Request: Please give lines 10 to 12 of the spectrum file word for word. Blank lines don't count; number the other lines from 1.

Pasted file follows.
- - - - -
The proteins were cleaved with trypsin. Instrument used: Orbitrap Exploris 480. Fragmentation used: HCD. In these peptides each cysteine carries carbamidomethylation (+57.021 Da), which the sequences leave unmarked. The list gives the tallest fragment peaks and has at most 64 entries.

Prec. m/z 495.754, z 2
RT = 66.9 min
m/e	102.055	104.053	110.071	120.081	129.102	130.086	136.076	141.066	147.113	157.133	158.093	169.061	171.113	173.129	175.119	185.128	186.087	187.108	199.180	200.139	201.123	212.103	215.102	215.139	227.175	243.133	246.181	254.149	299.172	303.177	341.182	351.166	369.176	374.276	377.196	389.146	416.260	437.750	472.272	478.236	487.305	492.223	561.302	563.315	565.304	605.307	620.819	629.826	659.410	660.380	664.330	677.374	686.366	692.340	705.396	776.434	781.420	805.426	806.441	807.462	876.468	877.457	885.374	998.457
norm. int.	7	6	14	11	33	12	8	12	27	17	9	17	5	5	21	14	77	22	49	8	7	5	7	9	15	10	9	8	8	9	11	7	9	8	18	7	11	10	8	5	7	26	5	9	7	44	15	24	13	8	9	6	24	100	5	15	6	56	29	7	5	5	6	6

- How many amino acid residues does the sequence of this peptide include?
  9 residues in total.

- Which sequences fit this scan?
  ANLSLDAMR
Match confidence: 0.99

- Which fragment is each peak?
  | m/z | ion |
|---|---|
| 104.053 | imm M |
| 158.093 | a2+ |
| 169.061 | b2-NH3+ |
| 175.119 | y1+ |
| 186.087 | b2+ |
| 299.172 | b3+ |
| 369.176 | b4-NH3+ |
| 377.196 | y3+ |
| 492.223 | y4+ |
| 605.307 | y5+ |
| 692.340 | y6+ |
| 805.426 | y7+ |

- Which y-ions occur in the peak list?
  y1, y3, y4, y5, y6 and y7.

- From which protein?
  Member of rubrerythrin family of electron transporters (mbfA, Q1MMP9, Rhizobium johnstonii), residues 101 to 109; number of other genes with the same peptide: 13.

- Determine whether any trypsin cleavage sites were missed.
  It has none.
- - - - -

Match confidence: 0.99

- Which fragment is each peak?
  | m/z | ion |